Historian for the USDA Natural Resources Conservation Service
Department of History: Class of 2015
What is your area of study?
Department of History, PhD in American history with minor fields in indigenous and environmental history.
What is your current career or position title?
Historian for the Natural Resources Conservation Service (NRCS) an agency of the US Department of Agriculture (USDA)
What does your day to day work life look like?
The Natural Resources Conservation Service’s (NRCS) mission is to “help people help the land.” NRCS helps farmers, ranchers and other private landowners ensure their operations remain sustainable and productive. Because 70% of the land in the United States is privately owned, ensuring private landowners have the resources they need to be good stewards of the land is critical to ensuring healthy soil, clean and abundant water, clean air, and abundant wildlife for all Americans. The NRCS has a long history dating back to the New Deal and the Dust Bowl when Congress created NRCS’s precursor agency, the Soil Conservation Service (SCS) to tackle the problem of excessive soil erosion.
As the historian at NRCS, I document, preserve and share the history of the agency. On an average day, I might be providing historical analysis for folks who work on the planning and administration of NRCS programs, or I might be engaged in traditional research and writing focused on telling the story of the agency, or I might be working with the National Agricultural Library on an archiving project. I also work on inter-agency teams from time to time on historical projects and presentations. One of the great things about working for the Federal Government is that there are often opportunities to take on details in other agencies or in other parts of the organization. For example, right now I’m on detail with our Legislative Affairs Division helping answer congressional inquiries and working on the upcoming Farm Bill.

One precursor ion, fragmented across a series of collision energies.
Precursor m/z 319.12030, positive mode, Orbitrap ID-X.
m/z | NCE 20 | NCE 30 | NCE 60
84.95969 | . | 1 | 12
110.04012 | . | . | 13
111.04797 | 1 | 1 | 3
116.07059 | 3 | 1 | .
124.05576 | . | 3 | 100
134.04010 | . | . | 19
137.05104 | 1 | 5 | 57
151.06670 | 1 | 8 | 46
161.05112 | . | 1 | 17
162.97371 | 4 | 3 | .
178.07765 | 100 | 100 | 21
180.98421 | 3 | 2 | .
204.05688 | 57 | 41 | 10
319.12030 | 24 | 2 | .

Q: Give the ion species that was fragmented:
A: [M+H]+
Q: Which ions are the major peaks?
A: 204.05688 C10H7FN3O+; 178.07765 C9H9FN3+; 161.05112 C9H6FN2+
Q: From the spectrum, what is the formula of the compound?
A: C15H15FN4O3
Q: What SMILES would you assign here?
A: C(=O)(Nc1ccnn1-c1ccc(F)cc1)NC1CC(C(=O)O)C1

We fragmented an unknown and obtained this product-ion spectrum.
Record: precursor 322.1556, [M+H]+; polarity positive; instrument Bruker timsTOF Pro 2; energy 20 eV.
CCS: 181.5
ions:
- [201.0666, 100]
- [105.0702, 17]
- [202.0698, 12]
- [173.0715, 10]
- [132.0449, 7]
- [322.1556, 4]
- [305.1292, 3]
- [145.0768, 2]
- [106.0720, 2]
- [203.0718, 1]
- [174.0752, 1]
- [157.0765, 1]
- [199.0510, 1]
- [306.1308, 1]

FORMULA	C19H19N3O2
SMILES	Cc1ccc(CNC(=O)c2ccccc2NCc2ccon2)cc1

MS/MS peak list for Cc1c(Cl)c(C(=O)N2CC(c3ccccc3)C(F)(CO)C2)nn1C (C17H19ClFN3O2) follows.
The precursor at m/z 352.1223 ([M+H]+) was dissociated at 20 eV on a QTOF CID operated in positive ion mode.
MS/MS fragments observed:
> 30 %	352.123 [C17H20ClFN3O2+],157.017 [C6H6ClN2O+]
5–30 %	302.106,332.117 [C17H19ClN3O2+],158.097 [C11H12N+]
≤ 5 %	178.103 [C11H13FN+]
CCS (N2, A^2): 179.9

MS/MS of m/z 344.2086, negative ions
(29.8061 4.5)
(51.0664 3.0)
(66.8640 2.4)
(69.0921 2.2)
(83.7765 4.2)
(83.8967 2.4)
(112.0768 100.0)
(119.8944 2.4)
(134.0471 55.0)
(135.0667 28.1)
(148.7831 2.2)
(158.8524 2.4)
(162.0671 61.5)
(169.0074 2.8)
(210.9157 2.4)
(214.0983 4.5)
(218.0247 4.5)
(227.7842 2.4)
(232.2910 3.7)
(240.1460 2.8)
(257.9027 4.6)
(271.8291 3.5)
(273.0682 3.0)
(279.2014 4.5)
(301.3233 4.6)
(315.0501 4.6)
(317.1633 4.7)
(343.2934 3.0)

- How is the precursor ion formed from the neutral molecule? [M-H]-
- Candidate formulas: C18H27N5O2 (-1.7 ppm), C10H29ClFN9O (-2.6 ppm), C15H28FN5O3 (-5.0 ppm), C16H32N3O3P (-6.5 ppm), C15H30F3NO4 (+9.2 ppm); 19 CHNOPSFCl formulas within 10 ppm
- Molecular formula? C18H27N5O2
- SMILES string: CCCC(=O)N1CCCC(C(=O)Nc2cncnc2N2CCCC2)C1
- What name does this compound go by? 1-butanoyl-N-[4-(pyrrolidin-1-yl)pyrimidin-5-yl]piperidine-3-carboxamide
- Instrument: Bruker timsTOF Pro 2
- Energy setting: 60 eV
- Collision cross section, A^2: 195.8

What is your favorite aspect of your job/career?
Feeling useful. I am incredibly lucky to work for a federal agency that values its history and the insights historical research can provide. NRCS employees believe in the agency’s mission and it’s a delight to work with people who are passionate about public service and about “helping people help the land.” It is incredibly satisfying for me to be able to use my historical training in such a practical, applied way.
What advice do you have for current graduate students?
Consider the non-academic market (particularly public service) and be flexible. Most employers probably don’t care about your dissertation topic, but they will care that you have the organizational, research, and writing skills to defend one. Also, avail yourself of some of the many programs that help ease recent graduates into public service at both the federal and state level – Presidential Management Fellows, Pathways Interns, etc. Keep in mind that the wheels of bureaucracy turn slowly, so get started several years before you graduate finding ways to get your foot in the door.